Once Em had a ridiculous Spanish teacher that often said things that were unacceptable. Emily handled it all well, Until the teacher crossed a line. He was making a point that "most Hispanic men come over to America and marry "Fat Ugly Women" to become citizens". Emily, shut her books, said she had heard enough. That he had no idea what he was talking about. That he was feeding into the stereo type problems, being disrespectful, and wrong. The teacher, told Emily, "he was just telling the facts." So, Emily, said something like, "let me tell you the facts, My DAD is from Monterrey, Mexico. And not only was his wife, My MOM, beautiful but she was also skinny!" With that said, she walked out of the class. The teacher at her heals, begging her to come back in and discuss calmly, that he did not mean it literally, etc. He realized he screwed up! What a loser! But, what a proud moment for us that Emily stood up to him and his stereotyping.

I feel this way about people that have different educated backgrounds, financial differences and lifestyles. I give everyone the same equal chance. I don't care what you come from. As long as you give me a fair chance, I will do the same. You don't have to be just like me to "like" you. I don't have to look just like you or be just like you. I love variety. I love making friends of different ages, backgrounds and cultures. I love to learn and I do my best learning around those that are different from me.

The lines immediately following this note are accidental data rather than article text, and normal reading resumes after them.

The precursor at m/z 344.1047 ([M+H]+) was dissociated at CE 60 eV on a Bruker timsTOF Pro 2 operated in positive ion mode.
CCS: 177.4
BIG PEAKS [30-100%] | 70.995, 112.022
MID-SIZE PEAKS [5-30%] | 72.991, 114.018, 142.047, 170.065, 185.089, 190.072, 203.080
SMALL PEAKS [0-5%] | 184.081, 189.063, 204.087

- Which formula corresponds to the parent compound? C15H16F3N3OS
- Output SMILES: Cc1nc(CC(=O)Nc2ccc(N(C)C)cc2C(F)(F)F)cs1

I won't judge you.

Well, I guess, I should say I wont cast the first stone. If you are crazy, mean, or just really annoying, I may secretly judge you, I may even blog about you, but I won't call you out or maliciously attack you!

8 comments:

A human kind of human said...

Oh Janice, what an excellent post. I live in South Africa and if you want to learn about racial and cultural differences and problems, this is the Harvard University for it. I find my self very much in the same boat as you. Colour, culture and origins do not define a person for me. The nature of the person does. However, over here you just do not form friendships over the colour/culture line. There is just too much baggage from our past still present, but I hope that we will learn to accept one another better in the coming generations.

Lori ann said...

If only we could get past this. Excellent post Janet.

I can imagine how proud you are of your girl. :)

JC said...

I've been very lucky to live on the West coast where everyone is blended.

I have always judged people on who they were and what they did. Never ever on the color of their skin.

I am amazed when I do hear someone say something out of line ..

My kids are like me. My son likes a girl with darker skin. I asked him where her parents are from. He said I don't think it's India but somewhere over there. As I walked away, I thought ... way to go .. he likes her for her .. I did good.

Oh, did you get the teacher fired ?

Anonymous said...

It is rather interesting for me to read the post. Thanks for it. I like such themes and everything that is connected to this matter. I would like to read more soon.

Anonymous said...

It is extremely interesting for me to read that post. Thank author for it. I like such themes and anything that is connected to this matter. I definitely want to read more soon.

Reya Mellicker said...

This is very powerful, Janis. Thank you.

Have you read Lynda Barry's book, "the Good Times are Killing Me" ?? All about her friendship with a black girl. Amazing story, like yours.

thank you!

sheri said...

Although I think we have come a long way since our childhood, I still find myself facing stereotypes every day.

♥ Teresa ♥ said...

What an amazing post. I have tried very hard to teach my girls the same thing and I have been very proud of them as well. God bless you.

Teresa <><